AMA President Dr Michael Gannon will tomorrow make an "impassioned plea" to the nation’s health ministers to adopt mandatory reporting laws and improve the mental health of staff.
Gannon will address the COAG Health Council at a meeting in Sydney tomorrow, and said he would stress the importance of providing health staff with a "safe and confidential environment" where they can seek help for mental health or stress-related conditions.
It is expected that the council will make a decision on mandatory reporting at tomorrow’s meeting.
Gannon said the AMA had been calling for mandatory and nationally consistent law for some time, and hoped this would be a way forward.
“Doctors deserve the right to access health services, just like their patients,” Gannon said.
“There is a strong body of evidence, including extensive work by Beyondblue, showing that doctors and other health workers are at greater risk of mental illness and stress-related problems, yet the current laws inhibit many from seeking treatment for a mental health condition because they fear the impact it could have on their medical registration and their ability to practise medicine.
“The current mandatory reporting laws have a two-fold effect – some people will not seek help at all, and those who do may not divulge all the necessary information to receive appropriate care.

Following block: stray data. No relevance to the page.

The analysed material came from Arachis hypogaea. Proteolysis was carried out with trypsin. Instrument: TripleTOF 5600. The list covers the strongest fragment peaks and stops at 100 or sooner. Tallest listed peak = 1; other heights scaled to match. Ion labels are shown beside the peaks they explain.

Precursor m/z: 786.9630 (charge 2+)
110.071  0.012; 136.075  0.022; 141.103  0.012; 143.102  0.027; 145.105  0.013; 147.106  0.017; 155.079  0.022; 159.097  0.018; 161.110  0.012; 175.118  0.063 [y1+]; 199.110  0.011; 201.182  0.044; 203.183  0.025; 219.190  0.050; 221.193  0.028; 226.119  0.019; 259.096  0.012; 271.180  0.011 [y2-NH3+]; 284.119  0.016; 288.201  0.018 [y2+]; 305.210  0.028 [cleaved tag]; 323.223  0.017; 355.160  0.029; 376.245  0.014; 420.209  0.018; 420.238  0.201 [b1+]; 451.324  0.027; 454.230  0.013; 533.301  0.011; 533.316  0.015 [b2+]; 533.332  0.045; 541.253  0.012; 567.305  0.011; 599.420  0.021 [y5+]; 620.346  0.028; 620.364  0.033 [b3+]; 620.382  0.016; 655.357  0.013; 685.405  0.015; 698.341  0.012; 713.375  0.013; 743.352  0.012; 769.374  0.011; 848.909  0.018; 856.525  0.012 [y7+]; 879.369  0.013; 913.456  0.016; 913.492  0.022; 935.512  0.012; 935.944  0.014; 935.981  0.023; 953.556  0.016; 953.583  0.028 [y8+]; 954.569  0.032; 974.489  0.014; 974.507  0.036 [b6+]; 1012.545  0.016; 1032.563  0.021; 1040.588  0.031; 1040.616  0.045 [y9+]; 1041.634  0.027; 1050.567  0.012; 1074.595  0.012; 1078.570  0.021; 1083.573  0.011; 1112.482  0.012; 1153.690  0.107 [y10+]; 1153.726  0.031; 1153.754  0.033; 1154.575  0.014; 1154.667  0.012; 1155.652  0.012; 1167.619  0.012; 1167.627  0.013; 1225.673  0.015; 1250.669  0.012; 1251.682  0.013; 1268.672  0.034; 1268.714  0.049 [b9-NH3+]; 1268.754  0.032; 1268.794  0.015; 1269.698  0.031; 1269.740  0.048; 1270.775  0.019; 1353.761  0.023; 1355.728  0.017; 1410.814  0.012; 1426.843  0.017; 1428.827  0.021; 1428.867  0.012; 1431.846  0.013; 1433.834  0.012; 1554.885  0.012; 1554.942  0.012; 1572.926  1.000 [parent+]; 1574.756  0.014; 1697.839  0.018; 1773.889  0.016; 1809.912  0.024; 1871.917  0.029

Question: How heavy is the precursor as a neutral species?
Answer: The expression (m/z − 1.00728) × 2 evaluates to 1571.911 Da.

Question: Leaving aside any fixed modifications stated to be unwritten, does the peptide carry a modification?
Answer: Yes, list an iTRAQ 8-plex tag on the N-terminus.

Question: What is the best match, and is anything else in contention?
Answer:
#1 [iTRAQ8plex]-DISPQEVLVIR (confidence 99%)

“The AMA is extremely concerned that we have a situation now where doctors may be avoiding appropriate health care, potentially putting both themselves and their patients at risk.
“We know this. Doctors have told us. We have lost too many colleagues and friends to the scourge of mental illness. The figures compel us to act."
The AMA supports a new national model that will not prevent doctors from seeking the treatment they may need.
“The COAG Health Council is committed to developing a nationally consistent approach to mandatory reporting – they must choose the right model," Gannon said.
"It must be based on the best aspects of the Western Australian model, which exempts doctors from the effects of mandatory reporting requirements when seeking treatment for health-related concerns.
“The WA model is the right one to draw on when it comes to giving doctors access to health care. It is a proven model. It has given doctors the confidence to seek the help they need, and there is no evidence that it has diminished patient safety in any way.
“It is also a model that was recommended in the Independent Review of the National Registration and Accreditation Scheme, a Senate report, and a number of academic studies.
“It in no way stops the medical profession’s ethical and professional responsibilities to report a practitioner who may be placing the public at risk.
“Options that simply re-word the current legislation, or seek to maintain the status quo, will do nothing but condemn doctors to continue to suffer in silence."Do you have an idea for a story?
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